Only in snooker could someone walk out to GALA’s ‘Freed  From  Desire’ to rapturous applause then a minute later the noise ceases. The only comparison, arguably, is Anfield’s rendition of ‘You’ll Never Walk Alone’ before every home game, silenced once the game kicks off until a goal is scored.

Back to the snooker. The crowd really were excellent throughout the week and one moment particularly stood out. When Ding Junhui was on his way to making a maximum 147 break, the crowd went crazy  with each ball potted as he edged closer. But when he missed the green, the crowd were almost as gutted as Ding was. Case in point, the Ally Pally has a way of bringing the crowd close to the player.

Another of snooker’s standout aspects is the players’ accessibility when it comes to the fans, more than in most other sports. For example, despite crashing out in the first round, Mark Allen spent ten minutes in the arena spending time with fans.

He said: “People pay good money to come and watch so why not give them a few photos and autographs, it’s all part of the experience for them.”  

After a thrilling week of top quality snooker, the final ultimately came down to Judd ‘The Ace in the Pack’ Trump and the face of snooker itself, Ronnie O’Sullivan. Trump was looking to win his first  Masters, while O’Sullivan was aiming for his eighth.  In the end, Trump emerged victorious.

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Trump started like a train  as he blew the greatest snooker player of all time away in the first session, taking a 4-0 lead. The end of the first session saw Trump lead 7-1 and the match was finished off rather swiftly as he pressed home his advantage to take the Paul Hunter trophy and a cheque for £200,000 with a 10-4 victory.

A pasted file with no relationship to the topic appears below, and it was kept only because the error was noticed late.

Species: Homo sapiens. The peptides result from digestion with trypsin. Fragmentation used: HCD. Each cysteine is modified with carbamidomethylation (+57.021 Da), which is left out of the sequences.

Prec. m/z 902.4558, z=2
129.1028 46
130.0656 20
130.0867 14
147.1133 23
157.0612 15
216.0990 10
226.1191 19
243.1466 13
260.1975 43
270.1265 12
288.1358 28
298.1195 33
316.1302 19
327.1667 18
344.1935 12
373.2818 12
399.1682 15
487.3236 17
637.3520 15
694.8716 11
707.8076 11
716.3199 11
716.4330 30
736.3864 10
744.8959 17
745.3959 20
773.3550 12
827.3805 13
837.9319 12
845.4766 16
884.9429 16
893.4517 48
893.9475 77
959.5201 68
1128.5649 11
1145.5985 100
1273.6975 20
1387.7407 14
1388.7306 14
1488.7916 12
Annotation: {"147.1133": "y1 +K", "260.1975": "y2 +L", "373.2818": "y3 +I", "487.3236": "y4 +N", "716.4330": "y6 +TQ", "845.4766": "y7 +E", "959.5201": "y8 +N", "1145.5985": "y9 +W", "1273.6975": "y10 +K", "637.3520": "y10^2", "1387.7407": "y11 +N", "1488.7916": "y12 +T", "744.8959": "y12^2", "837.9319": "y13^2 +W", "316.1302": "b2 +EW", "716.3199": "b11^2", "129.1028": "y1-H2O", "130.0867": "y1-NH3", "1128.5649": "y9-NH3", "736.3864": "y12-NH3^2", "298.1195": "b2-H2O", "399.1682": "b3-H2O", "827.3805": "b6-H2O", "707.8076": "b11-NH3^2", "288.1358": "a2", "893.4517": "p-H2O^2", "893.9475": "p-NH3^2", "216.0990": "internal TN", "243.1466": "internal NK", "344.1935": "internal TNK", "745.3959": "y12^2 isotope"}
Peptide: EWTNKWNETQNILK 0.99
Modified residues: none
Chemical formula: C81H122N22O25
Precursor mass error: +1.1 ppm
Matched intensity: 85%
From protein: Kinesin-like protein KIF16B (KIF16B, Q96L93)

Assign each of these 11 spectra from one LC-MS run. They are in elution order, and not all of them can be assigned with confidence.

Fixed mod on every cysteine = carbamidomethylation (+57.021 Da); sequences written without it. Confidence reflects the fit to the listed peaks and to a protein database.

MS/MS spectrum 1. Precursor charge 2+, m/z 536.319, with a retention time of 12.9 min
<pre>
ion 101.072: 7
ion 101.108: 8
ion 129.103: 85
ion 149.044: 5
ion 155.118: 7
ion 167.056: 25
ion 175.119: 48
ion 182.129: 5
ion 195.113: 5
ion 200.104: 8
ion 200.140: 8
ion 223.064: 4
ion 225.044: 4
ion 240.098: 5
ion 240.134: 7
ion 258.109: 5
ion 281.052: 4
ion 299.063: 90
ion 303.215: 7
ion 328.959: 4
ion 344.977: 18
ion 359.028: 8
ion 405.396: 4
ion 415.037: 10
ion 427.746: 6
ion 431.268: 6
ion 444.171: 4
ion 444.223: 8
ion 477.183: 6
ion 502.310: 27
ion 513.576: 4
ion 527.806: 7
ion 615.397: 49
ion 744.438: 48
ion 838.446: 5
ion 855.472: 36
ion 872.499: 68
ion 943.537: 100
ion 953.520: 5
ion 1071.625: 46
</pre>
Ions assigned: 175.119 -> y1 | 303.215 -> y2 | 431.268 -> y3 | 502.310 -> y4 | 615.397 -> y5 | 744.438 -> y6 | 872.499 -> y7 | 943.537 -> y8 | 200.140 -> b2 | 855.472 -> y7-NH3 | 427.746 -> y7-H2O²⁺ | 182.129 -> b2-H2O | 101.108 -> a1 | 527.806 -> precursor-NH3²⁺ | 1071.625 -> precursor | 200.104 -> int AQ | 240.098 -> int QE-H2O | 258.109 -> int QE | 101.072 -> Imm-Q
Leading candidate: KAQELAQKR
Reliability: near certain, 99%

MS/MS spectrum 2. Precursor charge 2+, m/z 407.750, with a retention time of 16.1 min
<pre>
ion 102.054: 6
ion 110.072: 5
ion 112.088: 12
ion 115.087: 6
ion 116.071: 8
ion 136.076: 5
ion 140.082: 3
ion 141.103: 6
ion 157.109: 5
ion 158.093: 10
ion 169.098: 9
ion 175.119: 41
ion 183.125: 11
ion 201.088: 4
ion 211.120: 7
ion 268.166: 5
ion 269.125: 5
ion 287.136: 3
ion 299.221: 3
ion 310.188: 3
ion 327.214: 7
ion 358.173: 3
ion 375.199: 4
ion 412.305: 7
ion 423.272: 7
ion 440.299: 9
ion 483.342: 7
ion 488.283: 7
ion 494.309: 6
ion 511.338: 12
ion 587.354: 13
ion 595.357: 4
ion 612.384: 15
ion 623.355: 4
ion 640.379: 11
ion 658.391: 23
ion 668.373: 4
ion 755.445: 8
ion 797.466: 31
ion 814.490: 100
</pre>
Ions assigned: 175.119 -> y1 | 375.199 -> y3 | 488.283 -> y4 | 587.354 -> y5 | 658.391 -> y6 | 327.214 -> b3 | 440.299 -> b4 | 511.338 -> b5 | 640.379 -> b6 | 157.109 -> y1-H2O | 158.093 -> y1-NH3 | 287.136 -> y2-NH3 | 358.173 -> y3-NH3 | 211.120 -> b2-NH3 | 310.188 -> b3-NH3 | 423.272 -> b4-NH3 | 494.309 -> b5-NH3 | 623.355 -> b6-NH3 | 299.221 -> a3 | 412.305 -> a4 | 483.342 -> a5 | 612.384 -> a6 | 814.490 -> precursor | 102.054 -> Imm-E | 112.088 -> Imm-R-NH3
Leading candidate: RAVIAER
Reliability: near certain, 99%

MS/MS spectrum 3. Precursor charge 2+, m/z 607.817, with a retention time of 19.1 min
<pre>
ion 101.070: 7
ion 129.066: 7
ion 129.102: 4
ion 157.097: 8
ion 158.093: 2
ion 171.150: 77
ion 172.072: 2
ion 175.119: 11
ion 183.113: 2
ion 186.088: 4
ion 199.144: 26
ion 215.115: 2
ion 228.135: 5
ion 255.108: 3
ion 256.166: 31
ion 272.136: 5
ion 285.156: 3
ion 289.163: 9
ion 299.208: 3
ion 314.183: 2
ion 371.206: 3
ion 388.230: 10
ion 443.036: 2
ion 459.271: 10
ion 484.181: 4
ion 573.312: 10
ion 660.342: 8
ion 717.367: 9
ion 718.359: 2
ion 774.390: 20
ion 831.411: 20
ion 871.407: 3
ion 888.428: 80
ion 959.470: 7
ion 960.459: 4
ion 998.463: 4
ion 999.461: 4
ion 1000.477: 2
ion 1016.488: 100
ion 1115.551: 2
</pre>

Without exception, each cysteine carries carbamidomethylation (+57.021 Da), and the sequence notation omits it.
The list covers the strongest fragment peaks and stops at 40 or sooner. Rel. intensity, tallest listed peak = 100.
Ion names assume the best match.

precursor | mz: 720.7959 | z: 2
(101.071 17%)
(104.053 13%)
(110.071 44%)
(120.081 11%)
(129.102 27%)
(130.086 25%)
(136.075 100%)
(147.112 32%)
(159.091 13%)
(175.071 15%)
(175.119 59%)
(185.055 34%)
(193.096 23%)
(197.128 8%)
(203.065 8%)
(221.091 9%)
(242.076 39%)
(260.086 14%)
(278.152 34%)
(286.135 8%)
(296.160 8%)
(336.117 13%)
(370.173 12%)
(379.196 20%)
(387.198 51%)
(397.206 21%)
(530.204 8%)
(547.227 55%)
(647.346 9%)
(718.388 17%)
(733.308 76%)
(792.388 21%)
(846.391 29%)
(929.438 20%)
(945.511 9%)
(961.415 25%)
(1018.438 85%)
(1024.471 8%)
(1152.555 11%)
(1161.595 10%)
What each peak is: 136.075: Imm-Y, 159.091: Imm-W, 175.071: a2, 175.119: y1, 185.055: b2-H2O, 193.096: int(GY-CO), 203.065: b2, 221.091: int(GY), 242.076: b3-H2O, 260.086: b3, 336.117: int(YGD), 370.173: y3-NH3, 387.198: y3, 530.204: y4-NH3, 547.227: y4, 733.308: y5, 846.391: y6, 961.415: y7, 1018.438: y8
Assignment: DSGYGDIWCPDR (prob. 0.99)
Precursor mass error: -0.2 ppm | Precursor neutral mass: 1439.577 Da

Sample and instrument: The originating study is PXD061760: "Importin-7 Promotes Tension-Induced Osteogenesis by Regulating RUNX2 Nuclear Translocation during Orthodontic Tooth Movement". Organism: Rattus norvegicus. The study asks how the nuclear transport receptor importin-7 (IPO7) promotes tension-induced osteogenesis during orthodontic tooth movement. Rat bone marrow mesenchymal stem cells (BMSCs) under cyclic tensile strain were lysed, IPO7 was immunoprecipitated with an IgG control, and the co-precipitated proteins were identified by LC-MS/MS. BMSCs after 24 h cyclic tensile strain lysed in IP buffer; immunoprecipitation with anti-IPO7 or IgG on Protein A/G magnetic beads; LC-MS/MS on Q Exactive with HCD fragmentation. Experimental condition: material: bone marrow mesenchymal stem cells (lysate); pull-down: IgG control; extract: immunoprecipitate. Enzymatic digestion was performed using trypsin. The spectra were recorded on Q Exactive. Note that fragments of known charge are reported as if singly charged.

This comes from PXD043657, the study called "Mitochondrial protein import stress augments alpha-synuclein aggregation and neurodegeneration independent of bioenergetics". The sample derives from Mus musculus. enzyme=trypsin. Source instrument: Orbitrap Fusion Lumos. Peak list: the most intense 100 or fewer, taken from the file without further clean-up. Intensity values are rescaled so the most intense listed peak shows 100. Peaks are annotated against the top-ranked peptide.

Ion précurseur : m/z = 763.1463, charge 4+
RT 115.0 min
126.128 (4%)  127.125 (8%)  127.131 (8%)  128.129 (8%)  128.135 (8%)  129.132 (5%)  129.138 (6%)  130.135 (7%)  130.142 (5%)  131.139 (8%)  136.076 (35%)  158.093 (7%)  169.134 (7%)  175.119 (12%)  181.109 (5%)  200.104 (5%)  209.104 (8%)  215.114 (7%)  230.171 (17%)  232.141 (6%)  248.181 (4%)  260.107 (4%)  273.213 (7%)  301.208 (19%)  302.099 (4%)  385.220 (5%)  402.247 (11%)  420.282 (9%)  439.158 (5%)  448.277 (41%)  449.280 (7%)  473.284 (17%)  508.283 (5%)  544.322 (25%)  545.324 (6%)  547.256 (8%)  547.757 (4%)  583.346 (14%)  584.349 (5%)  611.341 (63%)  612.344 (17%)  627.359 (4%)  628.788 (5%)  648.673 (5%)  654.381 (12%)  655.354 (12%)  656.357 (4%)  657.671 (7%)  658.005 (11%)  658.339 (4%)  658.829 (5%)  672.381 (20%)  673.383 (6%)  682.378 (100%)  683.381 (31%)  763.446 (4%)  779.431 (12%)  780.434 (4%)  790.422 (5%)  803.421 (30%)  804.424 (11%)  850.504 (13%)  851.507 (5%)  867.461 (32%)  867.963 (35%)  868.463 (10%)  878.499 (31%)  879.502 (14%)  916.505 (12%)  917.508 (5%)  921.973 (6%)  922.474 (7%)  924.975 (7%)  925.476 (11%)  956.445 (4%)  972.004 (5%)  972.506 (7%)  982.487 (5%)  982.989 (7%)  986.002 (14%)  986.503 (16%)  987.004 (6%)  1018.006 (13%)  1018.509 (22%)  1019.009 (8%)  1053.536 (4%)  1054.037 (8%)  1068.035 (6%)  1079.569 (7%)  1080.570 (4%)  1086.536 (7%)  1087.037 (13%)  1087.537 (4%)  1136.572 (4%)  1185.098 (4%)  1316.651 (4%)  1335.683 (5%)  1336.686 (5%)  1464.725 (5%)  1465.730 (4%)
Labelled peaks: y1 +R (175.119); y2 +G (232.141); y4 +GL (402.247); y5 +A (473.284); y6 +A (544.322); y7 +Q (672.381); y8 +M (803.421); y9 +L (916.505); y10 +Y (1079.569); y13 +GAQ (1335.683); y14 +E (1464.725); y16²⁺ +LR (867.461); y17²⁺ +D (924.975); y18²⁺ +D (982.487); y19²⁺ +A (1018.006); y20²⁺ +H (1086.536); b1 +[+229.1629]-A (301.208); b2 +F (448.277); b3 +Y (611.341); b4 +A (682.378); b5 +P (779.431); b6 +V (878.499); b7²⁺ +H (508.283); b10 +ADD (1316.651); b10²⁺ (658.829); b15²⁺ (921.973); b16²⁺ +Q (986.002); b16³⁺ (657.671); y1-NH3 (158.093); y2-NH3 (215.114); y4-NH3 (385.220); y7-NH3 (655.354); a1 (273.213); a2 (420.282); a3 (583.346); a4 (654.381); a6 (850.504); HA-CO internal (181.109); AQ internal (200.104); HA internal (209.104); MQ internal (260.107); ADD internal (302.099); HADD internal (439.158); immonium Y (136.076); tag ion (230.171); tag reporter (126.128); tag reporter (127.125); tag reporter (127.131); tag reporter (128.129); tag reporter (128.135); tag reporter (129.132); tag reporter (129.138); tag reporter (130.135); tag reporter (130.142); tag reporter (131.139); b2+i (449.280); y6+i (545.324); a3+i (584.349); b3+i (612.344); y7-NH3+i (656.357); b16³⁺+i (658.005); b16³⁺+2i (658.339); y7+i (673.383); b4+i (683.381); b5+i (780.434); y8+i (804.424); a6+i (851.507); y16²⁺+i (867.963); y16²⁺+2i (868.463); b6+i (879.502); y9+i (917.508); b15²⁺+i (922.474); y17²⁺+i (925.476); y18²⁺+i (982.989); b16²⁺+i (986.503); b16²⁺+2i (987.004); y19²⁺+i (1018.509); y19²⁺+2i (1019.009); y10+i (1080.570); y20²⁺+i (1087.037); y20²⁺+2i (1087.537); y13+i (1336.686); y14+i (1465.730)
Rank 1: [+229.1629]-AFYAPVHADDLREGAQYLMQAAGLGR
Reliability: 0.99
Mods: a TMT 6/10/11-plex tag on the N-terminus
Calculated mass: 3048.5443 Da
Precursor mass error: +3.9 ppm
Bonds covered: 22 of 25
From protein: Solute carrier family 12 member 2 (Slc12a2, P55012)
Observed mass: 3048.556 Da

O’Sullivan was barely given a sniff as Trump piled the pressure on and was ruthless when he got amongst the balls. This was only Trump’s second title in one of the major tournaments and it was thoroughly deserved.

In a reflective mood — insisting he did not know what the future held for him — O’Sullivan said: “I  haven’t   got my crystal ball again. If I did I would have a little look into it and let you know. I am not one to focus on tournaments or records, I just play when I feel like it.

“I have got two weeks off now so I’m going do some go-karting, and have a nice spa day tomorrow, I’m just going to chill out.”

Trump, though, was full of optimism after his first Masters victory: “Hopefully it’s a major turning point in my career and I can really kick on. This is easily the biggest event I have won.

“This is the first time since I  broke  through where you saw me relaxed in a final. It was a great feeling to pot that winning ball.

“The atmosphere here is unlike any other place. It’s probably the most  pressurised  situation you can play snooker in, but you’ve just got to go out and enjoy it. When you’ve got 1,900 fans screaming, it really pushes me.”

“A lot of drink” was his choice of celebration.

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There was, however, one final moment of intrigue as we all gathered at the after party.

In walked Stephan El  Shaarawy, the Roma winger. As it goes, he’s a massive snooker fan and flew over especially for the final. Out of all the people you expect to see, El  Shaarawy  was  pretty low down on the list.

He did manage to grab a photo with the legendary presenter Rob Walker, though, who had no idea who he was. A wonderful end to a great week.

Featured photograph/Jack Cunningham